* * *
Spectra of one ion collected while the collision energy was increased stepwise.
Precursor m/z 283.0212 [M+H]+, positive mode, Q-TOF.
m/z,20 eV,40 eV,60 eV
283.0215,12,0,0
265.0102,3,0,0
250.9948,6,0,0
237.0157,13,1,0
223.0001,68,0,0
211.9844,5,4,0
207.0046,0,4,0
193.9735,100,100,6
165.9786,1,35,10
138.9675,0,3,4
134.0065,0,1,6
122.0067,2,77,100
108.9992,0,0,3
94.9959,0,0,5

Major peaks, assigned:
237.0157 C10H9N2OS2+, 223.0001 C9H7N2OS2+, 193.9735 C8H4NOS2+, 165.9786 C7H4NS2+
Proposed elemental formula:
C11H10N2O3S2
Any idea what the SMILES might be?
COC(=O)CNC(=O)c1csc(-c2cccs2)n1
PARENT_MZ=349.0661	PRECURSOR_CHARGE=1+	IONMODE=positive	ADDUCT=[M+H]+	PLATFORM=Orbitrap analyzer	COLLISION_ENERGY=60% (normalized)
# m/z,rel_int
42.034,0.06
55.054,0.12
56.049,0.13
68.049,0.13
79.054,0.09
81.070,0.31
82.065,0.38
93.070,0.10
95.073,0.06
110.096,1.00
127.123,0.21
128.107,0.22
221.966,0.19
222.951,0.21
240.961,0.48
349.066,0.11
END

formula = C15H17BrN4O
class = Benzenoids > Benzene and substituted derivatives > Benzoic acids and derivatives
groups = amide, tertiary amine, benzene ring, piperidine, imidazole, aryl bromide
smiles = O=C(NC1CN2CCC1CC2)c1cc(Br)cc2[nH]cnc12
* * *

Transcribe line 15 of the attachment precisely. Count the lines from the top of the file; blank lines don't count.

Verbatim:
122.0067,2,77,100